Editor's note: The following, written by members of Orlando Food Not Bombs, is in response to "Activism 101" `Aug. 10`.

Orlando Food Not Bombs has been sharing food in downtown Orlando regularly since January 2005. OFNB is one of hundreds of autonomous chapters of the international Food Not Bombs movement, which began in 1980. OFNB is a collective, without any hierarchy or leaders. Responsibilities rotate (one of the reasons that each time the local media cover OFNB different people from the collective speak for it) and all decisions about what we do and how we do it are made collectively, through consensus of the people involved.

There has been much speculation about the people who participate in Food Not Bombs. Sometimes we are characterized as UCF students, sometimes we are anarchists, and other times we are a bunch of "rich kids." We are not going to answer whether any of these are true because it doesn't matter. All we are doing is giving away free food to people in a public park. We do, however, understand that when you can't find anything wrong with a person's actions, you just find something wrong with the person doing it. If anyone could tell us how serving hungry people food in a publicly owned area is wrong, we would be interested to hear.

Some people who help with Food Not Bombs booed and hissed at the City Council meeting. It was suggested in the "Activism 101" article that we should learn the rules of the game before we expect to win. What exactly do we win? Do we win the city's permission to continue helping people? We don't believe that anyone needs permission to help anyone else. We don't need their permission or their blessings, and we do just fine without both. If we see hungry people on the street and tons of food going to waste, we do not ask for permission to make good use of the food. We just go out and do it because it needs to be done. The city isn't doing it, so we will. Perhaps the city is embarrassed by the fact that this group of obnoxious kids is more effective with their resources than their bloated bureaucratic system ever can be. When the City Council begins respecting the rights of citizens — all citizens, regardless of their socioeconomic status — then maybe it will no longer be hissed and booed.

We refuse to move to the Sylvia Lane site for many reasons. If we were to move our sharings, we would be saying that it's OK for the city to strip away the rights of certain people based upon their socioeconomic status. We would become complicit in the social and economic discrimination embodied in the ordinance. It is a classic example of a government trying to create a situation of "separate but equal" (actually unequal) in order to marginalize people considered inferior and socially unacceptable.

Secondly, the facilities at Sylvia Lane are totally inadequate. The place where we serve is a beautiful park with tables, bathroom facilities, running water, nice big oak trees and flowers. The Sylvia Lane site is a parking lot fenced in with barbed wire right next to I-4. There are four gross port-a-potties with no running water and five tables. It is in a dangerous, high-crime area. In recent months, eight homeless individuals in that area (and the adjacent Lake Lucerne neighborhood) have been assaulted by teenagers, including one, August Felix, who later died from his injuries. There are children and families who depend on us for food. We cannot in good conscience ask the people with whom we share to expose themselves to such an unsafe and dirty locale. However, the City Council obviously can.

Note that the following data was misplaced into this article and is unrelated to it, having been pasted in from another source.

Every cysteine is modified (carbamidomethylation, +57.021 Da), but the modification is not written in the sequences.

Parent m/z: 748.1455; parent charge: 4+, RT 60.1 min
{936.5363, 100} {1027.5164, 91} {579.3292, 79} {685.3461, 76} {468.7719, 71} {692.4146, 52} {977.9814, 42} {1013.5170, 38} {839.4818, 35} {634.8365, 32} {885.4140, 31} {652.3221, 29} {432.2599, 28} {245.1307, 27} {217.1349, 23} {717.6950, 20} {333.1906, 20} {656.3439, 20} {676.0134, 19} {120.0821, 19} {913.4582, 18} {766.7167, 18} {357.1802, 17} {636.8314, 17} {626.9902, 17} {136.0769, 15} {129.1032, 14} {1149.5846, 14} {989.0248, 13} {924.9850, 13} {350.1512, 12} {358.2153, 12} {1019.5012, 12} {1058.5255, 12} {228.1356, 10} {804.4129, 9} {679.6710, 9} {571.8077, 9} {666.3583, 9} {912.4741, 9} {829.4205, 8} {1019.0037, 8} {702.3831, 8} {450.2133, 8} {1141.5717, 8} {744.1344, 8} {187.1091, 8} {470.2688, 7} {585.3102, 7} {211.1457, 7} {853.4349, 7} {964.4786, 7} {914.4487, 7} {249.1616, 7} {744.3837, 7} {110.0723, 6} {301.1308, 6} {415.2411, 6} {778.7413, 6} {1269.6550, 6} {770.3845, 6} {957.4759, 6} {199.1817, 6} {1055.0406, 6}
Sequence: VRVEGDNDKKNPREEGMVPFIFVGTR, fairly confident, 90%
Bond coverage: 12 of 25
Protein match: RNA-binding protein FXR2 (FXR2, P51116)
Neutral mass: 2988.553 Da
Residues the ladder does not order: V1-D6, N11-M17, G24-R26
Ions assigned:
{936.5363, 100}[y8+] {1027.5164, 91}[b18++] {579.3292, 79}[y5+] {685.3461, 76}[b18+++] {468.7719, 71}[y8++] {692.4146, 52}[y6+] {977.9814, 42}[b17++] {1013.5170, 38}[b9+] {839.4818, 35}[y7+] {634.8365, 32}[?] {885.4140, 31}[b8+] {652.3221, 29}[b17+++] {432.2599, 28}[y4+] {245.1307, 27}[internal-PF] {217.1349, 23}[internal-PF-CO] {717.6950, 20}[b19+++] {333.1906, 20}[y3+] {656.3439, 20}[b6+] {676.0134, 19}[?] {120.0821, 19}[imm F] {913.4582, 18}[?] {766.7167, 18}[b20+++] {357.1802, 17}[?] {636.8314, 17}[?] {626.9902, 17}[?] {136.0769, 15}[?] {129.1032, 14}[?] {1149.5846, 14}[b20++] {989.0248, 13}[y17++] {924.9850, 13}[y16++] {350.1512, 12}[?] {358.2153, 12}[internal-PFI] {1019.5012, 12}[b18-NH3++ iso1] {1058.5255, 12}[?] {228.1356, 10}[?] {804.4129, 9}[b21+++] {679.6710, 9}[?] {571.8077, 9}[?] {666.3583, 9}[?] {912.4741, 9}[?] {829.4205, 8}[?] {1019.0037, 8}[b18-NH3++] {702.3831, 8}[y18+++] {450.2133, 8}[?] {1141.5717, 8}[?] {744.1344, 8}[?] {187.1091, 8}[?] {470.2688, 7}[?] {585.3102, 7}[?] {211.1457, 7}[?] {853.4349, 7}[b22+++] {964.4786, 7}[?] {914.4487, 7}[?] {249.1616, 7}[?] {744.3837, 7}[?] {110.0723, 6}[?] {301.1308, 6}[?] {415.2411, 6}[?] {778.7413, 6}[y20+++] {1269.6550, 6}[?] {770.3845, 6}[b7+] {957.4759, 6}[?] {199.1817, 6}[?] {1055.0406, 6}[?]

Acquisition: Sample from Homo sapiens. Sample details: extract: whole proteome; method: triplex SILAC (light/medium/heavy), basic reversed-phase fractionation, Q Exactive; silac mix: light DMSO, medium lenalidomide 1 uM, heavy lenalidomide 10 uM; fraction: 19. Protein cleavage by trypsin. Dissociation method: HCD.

The author of the "Activism 101" article espoused the claim that commissioner Patty Sheehan is a progressive politician. We believe that her sponsoring of the obviously unprogressive "large group feedings" ordinance is sufficient evidence of the opposite. As for the article's claim that Sheehan is a "zealous advocate for transparent government," it's interesting to note that neither the commissioner nor anyone else from the city contacted Orlando Food Not Bombs or any of the other dozen or more groups that share food downtown to seek their input on the issue of sharing food in public parks. This doesn't exactly jibe with Sheehan's claim to have spent six months researching this issue prior to the ordinance's first reading at the June 19 Council meeting. Obviously, the city feels that it has the right to make decisions that affect the lives of other people without ever actually asking those people what they think about it.

The city never asked us or any of the people with whom we share what area we think would be a reasonable alternative to the park other than a crime scene. Instead, they went behind our backs and tried to pass this ordinance without our input. Sheehan's assistant sent out e-mails to all the local businesses urging them to attend the first reading. The people who do the sharing and/or eating were never notified. That doesn't sound so "transparent," does it?

We are a group of friends and comrades who see a problem and have decided to do something about it. The city believes that things such as compassion and caring need to be governed. We do not. We believe that such things are better left ungoverned so that they can bloom to their full potential unrestricted. All we want is to be able to continue helping people in an unrestricted manner. Because that is what we do, we help people the best we can with what we have, and we will not stop.

Also, the Sex Pistols are a terrible band.

Want to address an Orlando-related issue in 800 words or less? Send your column to "Says you" at [email protected]. If it's good, we'll print it. If not, we won't.

Scroll to read more Orlando Area News articles


Join Orlando Weekly Newsletters

Subscribe now to get the latest news delivered right to your inbox.